King found the inspiration he'd been seeking at the Stanley Hotel in Colorado due to its grand facade and eerie, abandoned hallways. However, he's not the only one who has had uncanny experiences in the hotel—guests have reported encounters with the supernatural. Guests have even posted pictures of alleged ghostly sightings in the hotel on social media. While a haunting may seem bad for business, the Stanley Hotel has come to terms with its reputation derived from the novel. Each room now features a continuously playing loop of the 1980 film adaptation of The Shining on the televisions, a care package for guests featuring merchandise inspired by the novel, and Shining-themed tours of the hotel and grounds.
Danny Lloyd, who played Jack's son, Danny, in the 1980 film adaptation of The Shining, was only six when he starred in the film. The director, Stanley Kubrick, was extremely protective of the young actor, particularly since it was his first acting role. Since Kubrick didn't want Lloyd to be traumatized by the film, he demanded that Lloyd be replaced by a life-sized dummy in the scene where Wendy runs from a murderous Jack with the child in her arms. Lloyd reportedly did not even see the film in full until he was 17.
In the 1980 film adaptation, Jack Nicholson famously yells, "Here's Johnny," as he's chopping down a door with an ax in a murderous rage. Although it's now one of the most iconic lines from the film, the phrase was improvised by Nicholson. The line is a reference to the comedic opening of The Tonight Show Starring Johnny Carson—an allusion that the British Kubrick did not recognize and almost cut from the film. In addition, Nicholson chopped down the fake set door too quickly during the filming of the scene because he was a trained fire marshal, so they had to replace it with a real door.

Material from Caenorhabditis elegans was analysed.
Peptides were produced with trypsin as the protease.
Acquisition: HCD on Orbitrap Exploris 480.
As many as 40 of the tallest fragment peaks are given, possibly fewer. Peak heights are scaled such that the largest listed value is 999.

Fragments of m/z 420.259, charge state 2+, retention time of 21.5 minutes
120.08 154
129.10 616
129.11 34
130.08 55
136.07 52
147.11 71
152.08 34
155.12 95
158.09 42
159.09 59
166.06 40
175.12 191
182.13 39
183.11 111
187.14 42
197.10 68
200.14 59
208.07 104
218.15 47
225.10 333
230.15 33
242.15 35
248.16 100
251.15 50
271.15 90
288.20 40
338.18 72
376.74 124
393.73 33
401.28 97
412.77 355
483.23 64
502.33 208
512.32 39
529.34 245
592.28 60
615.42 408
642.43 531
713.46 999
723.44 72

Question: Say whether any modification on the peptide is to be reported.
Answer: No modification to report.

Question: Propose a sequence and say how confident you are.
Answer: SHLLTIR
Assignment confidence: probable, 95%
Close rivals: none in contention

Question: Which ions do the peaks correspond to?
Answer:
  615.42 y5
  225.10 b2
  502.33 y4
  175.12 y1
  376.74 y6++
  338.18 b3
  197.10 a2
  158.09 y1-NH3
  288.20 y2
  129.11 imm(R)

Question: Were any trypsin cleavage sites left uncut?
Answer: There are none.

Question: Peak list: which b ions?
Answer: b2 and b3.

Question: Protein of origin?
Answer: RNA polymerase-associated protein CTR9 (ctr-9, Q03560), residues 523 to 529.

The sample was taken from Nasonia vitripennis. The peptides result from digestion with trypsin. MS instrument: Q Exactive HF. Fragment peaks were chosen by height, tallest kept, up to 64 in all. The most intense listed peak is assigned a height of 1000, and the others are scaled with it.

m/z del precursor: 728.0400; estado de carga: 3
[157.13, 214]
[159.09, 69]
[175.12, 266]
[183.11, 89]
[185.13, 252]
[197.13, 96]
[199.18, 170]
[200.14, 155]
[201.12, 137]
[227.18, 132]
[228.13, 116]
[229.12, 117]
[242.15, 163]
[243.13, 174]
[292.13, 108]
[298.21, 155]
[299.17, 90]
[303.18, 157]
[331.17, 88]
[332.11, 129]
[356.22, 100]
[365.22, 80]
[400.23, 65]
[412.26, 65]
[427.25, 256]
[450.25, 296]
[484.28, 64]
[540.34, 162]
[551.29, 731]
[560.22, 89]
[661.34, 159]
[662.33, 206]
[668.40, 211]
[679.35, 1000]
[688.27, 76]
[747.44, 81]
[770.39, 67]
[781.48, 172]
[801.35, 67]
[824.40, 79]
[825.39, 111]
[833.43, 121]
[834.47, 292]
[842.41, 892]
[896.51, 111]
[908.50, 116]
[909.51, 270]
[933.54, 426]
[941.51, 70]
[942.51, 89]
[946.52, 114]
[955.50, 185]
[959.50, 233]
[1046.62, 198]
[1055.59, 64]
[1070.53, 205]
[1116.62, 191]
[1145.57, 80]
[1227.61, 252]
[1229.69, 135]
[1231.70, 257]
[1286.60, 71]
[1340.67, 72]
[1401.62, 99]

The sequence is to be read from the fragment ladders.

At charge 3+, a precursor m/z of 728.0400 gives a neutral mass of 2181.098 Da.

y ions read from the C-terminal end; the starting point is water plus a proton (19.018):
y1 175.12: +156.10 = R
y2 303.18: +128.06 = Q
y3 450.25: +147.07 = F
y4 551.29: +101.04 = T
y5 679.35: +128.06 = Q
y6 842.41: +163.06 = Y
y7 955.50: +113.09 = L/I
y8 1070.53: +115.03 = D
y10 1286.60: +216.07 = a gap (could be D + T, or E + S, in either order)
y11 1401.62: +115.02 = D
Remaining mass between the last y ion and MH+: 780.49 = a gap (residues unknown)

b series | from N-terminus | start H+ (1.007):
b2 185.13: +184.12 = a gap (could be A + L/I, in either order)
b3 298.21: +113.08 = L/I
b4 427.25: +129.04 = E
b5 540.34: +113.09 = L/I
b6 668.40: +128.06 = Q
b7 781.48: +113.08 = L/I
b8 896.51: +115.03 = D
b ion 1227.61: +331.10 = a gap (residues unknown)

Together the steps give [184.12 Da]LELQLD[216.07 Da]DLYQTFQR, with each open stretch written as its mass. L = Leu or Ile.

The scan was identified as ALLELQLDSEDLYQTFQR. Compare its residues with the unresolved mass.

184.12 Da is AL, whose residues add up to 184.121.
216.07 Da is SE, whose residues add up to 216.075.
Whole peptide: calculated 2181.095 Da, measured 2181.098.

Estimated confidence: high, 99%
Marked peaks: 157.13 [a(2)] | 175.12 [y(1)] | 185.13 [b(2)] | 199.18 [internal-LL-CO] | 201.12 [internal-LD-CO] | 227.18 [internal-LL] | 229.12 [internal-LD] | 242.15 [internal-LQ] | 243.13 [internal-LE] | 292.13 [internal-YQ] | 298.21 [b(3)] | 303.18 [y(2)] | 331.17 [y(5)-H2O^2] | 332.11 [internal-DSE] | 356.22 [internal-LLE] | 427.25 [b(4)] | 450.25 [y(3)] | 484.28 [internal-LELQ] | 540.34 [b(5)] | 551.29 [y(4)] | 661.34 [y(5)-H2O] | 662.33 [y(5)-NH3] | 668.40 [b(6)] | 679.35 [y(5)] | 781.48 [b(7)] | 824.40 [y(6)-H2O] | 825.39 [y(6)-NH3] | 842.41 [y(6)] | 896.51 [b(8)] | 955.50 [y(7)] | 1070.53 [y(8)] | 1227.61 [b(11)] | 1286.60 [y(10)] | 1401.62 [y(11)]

John Lennon, the famous musician from The Beatles, inspired King's title The Shining with his song Instant Karma!, in which he sings, "We all shine on!"
Much of King's eerie aesthetic for the story is owed to American author Edgar Allan Poe. Poe's 1842 short story "The Masque of the Red Death" heavily influenced The Shining. The story features a spacious—yet nearly deserted—abbey with different rooms painted in different colors, reminiscent in particular of the Overlook Hotel's bar and ballroom.
In addition to its horrific motifs, The Shining faced resistance from parents and school boards across the United States for another reason: its portrayal of parents. The Shining was King's first novel banned in school libraries, due to its depiction of a neglectful mother and an insane, alcoholic, violent father. When King learned of the bans, he encouraged children to read the book on their own time, explaining:
I think that every kid in the school should know it's been banned and should immediately get to the nearest bookstore or public library to find out what it was that their parents didn't want them to know. Those are the things kids really ought to know, what people don't want them to know.
Before Jack Nicholson became the iconic face of Jack Torrance in the 1980 film of The Shining, actor Robert de Niro was approached for the role. De Niro was interested, but director Stanley Kubrick changed his mind after watching him in the 1976 film Taxi Driver and concluded that he "wasn't psychotic enough" to portray Jack. De Niro was reportedly glad he never starred in the film, as he recalled watching it and having nightmares about it for months afterward. Comedian and actor Robin Williams was also considered for the role, but Kubrick later deemed him "too psychotic."
Throughout his life, King struggled with addiction to alcohol and prescription drugs. The author's mother's death in 1973 triggered a lasting depression, which he self-medicated with substance abuse. In The Shining Jack is intended to be a depiction of King at his worst—an alcoholic father whose inner turmoil manifests as violence against his family. King admitted that during the peak years of his alcoholism, he often felt violent impulses toward his children, much like Jack. He explained:
I wanted to grab them and hit them ... Even though I didn't do it, I felt guilty because of my brutal impulses. I wasn't prepared for the realities of fatherhood.